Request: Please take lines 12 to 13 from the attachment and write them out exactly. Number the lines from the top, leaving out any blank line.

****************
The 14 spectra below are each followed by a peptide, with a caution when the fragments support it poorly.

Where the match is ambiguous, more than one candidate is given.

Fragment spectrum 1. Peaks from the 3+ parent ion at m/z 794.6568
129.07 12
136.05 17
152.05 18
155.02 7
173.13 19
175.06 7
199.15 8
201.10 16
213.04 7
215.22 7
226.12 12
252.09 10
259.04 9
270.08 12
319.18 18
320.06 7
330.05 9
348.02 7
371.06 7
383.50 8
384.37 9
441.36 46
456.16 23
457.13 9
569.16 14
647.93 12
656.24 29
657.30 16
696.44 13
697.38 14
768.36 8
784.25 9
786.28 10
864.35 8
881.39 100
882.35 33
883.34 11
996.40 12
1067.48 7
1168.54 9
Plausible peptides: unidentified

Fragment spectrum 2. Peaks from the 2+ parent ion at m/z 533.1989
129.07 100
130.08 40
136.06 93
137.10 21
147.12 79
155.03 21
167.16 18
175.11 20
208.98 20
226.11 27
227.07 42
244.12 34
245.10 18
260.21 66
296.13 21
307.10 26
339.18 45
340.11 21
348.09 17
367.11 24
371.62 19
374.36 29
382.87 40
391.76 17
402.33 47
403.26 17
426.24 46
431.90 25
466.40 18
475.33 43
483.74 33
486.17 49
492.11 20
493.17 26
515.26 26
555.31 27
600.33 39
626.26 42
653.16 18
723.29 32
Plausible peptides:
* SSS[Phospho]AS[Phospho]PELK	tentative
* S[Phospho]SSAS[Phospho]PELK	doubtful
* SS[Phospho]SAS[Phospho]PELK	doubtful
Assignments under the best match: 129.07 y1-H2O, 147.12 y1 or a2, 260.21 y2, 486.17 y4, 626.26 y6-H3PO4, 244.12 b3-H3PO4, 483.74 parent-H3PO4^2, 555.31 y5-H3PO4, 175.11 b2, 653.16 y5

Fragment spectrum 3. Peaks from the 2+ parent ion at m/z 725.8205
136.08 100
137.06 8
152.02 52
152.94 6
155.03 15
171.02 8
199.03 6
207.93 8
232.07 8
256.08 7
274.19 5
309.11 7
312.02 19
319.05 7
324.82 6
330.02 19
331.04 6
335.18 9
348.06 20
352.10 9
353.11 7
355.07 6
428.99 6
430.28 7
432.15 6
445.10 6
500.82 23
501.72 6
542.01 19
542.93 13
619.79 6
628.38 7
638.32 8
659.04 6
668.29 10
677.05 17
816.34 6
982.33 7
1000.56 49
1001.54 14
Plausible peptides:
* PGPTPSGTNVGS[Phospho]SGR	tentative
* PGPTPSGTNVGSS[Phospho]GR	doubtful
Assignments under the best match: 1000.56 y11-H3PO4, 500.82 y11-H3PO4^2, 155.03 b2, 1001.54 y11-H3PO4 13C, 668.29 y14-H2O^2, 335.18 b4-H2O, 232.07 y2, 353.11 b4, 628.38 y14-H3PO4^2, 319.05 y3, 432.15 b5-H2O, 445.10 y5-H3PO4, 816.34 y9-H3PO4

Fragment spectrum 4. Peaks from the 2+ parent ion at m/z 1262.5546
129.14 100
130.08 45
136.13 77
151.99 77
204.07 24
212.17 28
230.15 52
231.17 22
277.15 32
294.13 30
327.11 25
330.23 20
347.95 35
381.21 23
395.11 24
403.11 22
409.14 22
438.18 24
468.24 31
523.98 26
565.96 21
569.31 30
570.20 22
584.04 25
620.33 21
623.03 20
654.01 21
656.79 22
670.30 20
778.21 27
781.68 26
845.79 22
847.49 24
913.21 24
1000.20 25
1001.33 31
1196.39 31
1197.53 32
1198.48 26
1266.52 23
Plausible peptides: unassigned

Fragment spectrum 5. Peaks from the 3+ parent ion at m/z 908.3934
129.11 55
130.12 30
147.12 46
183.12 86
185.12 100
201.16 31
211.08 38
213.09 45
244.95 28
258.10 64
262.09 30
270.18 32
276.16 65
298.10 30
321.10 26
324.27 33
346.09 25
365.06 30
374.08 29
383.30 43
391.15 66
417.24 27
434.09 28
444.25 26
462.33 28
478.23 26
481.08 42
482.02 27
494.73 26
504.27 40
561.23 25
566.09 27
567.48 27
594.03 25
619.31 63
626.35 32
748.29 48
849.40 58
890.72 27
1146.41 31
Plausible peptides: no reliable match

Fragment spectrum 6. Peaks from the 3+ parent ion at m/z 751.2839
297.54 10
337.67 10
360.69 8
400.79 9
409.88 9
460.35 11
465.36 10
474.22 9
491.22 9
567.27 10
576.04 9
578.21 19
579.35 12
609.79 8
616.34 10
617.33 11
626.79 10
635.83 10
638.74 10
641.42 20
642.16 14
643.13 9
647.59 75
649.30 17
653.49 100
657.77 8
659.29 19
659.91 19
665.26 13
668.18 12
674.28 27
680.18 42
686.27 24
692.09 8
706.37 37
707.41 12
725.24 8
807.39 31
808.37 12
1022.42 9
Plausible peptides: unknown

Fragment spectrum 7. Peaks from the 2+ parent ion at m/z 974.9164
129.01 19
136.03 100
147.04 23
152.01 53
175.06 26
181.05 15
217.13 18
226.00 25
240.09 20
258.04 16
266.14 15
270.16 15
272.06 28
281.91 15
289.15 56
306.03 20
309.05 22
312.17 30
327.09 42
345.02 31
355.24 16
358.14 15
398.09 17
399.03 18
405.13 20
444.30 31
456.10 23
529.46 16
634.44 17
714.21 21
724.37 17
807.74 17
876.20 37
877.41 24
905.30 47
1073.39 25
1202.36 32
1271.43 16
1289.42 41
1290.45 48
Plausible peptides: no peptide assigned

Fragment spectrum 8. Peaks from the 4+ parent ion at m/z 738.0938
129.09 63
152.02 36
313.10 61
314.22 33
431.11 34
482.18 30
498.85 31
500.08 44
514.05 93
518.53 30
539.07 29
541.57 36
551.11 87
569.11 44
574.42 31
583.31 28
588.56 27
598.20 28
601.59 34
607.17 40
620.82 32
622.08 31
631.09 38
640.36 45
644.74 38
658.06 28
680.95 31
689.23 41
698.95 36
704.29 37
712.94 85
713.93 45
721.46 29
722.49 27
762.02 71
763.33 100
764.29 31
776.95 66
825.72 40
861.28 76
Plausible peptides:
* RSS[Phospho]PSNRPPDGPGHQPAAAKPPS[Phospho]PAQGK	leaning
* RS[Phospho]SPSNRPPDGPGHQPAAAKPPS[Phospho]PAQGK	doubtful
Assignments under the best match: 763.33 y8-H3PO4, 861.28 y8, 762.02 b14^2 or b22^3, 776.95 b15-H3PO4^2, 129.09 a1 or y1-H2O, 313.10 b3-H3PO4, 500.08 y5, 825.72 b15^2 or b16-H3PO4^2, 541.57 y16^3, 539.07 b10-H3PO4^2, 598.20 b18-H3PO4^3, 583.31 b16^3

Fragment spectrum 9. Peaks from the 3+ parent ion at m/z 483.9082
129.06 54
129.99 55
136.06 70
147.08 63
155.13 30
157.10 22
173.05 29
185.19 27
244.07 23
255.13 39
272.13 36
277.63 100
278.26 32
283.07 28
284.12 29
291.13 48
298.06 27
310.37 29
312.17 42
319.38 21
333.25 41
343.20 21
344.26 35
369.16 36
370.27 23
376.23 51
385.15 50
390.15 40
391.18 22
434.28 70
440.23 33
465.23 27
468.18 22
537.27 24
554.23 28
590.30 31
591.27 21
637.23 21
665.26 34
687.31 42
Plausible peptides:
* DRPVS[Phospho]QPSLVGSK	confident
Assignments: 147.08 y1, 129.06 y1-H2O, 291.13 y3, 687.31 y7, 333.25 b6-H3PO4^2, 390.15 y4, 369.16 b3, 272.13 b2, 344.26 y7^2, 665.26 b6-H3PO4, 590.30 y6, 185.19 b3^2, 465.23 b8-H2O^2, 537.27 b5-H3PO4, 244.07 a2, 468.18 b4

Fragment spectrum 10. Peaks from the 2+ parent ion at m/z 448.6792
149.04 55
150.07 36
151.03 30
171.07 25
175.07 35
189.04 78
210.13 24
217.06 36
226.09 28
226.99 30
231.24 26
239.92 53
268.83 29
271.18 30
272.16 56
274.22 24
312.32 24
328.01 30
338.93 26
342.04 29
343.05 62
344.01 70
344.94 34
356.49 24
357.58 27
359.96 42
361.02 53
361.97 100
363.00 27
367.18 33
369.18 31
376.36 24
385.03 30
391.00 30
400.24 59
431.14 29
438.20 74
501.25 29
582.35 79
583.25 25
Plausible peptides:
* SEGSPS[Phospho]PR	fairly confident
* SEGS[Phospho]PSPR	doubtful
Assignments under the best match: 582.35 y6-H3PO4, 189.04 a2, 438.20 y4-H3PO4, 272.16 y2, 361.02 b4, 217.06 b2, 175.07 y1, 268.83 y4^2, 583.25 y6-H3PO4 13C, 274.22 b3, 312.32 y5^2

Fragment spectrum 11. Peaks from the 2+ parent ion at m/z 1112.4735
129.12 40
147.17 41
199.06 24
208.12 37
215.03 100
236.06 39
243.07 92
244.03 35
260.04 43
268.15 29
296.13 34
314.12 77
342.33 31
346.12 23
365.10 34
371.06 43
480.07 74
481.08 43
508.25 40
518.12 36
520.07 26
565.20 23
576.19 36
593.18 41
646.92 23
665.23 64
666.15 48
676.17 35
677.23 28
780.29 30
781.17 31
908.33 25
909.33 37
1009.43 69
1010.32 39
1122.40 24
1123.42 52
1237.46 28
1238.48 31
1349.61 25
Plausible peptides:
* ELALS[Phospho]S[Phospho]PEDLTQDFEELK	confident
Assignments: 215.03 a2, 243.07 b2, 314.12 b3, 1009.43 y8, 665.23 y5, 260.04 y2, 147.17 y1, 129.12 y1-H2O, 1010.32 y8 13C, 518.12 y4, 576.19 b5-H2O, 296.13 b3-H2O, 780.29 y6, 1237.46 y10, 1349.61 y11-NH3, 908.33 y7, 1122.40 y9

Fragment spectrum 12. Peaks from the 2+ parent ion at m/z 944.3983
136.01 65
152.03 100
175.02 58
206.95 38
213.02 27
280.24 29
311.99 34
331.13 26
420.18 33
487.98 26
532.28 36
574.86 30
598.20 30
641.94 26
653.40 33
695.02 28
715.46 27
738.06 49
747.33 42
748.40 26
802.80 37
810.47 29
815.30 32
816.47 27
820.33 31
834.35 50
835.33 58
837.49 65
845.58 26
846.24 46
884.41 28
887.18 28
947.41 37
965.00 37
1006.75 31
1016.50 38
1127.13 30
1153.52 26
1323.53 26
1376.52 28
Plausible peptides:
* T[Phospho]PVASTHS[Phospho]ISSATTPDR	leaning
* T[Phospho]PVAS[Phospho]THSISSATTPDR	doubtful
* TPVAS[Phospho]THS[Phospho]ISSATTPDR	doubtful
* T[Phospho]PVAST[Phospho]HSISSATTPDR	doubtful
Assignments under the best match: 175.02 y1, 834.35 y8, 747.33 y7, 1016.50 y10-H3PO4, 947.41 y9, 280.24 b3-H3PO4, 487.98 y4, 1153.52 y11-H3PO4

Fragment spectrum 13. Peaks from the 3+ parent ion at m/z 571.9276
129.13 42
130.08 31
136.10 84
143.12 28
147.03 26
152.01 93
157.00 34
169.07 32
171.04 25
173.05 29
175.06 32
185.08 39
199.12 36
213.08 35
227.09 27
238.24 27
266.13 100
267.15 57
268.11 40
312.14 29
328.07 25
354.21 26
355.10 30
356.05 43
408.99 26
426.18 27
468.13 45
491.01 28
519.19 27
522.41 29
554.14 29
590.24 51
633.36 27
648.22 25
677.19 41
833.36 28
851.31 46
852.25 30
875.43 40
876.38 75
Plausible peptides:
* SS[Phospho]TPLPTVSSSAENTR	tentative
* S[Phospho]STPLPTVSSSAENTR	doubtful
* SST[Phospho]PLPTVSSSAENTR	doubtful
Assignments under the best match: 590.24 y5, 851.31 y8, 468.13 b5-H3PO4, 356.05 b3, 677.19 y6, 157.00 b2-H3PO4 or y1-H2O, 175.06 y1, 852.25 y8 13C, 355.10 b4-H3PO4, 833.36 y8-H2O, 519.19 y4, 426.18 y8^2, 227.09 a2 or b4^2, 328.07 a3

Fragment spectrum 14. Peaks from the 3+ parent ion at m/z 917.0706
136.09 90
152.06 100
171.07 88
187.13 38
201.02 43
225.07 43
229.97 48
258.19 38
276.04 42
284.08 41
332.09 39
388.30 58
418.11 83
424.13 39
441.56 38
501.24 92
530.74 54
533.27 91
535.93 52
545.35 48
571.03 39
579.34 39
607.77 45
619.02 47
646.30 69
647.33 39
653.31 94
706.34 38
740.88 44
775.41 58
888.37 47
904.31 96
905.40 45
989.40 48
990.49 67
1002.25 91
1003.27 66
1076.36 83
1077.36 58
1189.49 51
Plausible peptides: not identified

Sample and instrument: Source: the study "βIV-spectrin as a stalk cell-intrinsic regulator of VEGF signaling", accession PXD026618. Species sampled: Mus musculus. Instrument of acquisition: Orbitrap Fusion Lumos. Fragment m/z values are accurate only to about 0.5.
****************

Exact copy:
213.04 7
215.22 7